So let’s sum the standard city transportation costs, including the airport transfer in Tokyo, from Narita Airport (a two-way ticket, as you will be getting back to the airport at some point).


● Narita Express ¥ 4,000 x2 = ¥ 8,000

● Tokyo 1-day metro pass = ¥ 600

● Kyoto 1-day metro and bus pass = ¥ 1,200


This gives us a total of ¥ 9,800.


Now, consider the following: you can ride the Narita Express, the Tokyo, and Kyoto central lines, connecting all major stations, including a number of national buses for free with the Japan Rail Pass. And this is before we have even started calculating the actual Shinkansen and rapid trains’ prices from one city to another.



Following is a table containing up-to-date itinerary prices. All information on public transportation in Japan comes from Hyperdia – the online (website and app) transport planning tool.


● Tokyo to Kamakura (day trip) – ¥ 920

● Kamakura to Tokyo – ¥ 920

● Tokyo to Kyoto – ¥ 8,210 (taking the Shinkansen Hikari bullet train)

● Kyoto to Nara (day trip) – ¥ 710

● Nara to Kyoto – ¥ 710

● Kyoto to Hiroshima – ¥ 6,480

● Hiroshima to Miyajima (daytrip) – ¥ 590 (taking the Miyajima ferry service)

● Miyajima to Hiroshima – ¥ 590

● Hiroshima to Tokyo – ¥ 11,660 (taking the Shinkansen Sakura and Hikari bullet trains)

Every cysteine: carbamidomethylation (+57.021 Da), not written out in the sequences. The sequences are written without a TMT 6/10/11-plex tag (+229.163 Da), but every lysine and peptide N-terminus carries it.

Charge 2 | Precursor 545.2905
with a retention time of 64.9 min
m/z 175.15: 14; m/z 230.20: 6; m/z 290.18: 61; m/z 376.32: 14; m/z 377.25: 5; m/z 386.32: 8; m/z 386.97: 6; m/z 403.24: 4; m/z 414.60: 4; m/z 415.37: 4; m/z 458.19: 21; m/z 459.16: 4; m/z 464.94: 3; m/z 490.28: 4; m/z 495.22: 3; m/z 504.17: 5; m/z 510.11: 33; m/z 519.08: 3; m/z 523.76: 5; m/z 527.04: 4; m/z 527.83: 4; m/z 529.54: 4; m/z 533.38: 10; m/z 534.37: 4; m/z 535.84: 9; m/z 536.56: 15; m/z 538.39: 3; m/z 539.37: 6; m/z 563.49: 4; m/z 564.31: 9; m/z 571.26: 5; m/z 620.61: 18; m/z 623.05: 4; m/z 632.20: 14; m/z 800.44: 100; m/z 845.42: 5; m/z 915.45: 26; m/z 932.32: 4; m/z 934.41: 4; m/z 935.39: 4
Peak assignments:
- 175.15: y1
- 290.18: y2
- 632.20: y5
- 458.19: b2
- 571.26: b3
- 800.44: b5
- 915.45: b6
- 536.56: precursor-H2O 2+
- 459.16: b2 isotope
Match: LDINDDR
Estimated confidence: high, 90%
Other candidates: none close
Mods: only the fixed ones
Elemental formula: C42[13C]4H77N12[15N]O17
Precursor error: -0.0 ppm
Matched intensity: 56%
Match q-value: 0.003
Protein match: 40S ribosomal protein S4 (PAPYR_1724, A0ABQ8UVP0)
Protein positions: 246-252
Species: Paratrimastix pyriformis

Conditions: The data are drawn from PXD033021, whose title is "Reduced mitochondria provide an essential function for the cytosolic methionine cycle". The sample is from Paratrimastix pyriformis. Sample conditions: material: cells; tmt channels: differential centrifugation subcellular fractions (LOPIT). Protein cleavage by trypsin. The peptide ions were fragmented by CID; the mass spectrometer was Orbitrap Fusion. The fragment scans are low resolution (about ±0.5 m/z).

The total amount in Japanese yens of this standard 7-day itinerary comes up to ¥30,790. If we sum up the previous calculations, which include the two 1-day passes in Tokyo and Kyoto, plus the two way Narita Express ticket, we have ¥30,790 + ¥9,800 = ¥40,590.


The price of the Japan Rail Pass for 7 days is ¥29,110. As you can clearly see from this detailed example, Japan Rail Pass holders will save at least ¥11,480 in transportation only.



The conclusion is more than obvious in this case – yes, the Japan Rail Pass is definitely worth the price. This is an evident fact for all Japanese citizens, as they are the only ones who are not eligible to purchase the Japan Rail Pass, as this is a special discounted service, created by the Japanese Government aimed at foreign nationals who visit Japan temporarily (up to 90 consecutive days).



Of course, the high price that all Japanese nationals are required to pay to take any of the JR trains has more than a good enough explanation. The Japanese trains are famous for being the most punctual in the world. Their biggest delays are just a of couple of minutes. The Yamanote line alone (Tokyo) carries over 2,000,000 people on a daily basis. This might explain the necessity of reliable trains, punctual to the second.


I hope you find this guide helpful and I wish you a fantastic time in Japan. Happy travels!



Thank you for reading.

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Sabrina Iovino is the founder of She’s half German, half Italian and has traveled to more than 50 countries around the globe. She feels weird to write about herself in the third person, so she’ll switch now. Phew…much better! Let’s restart:

Hi, I’m Sab! This is my blog and I write about the things I love. Mostly.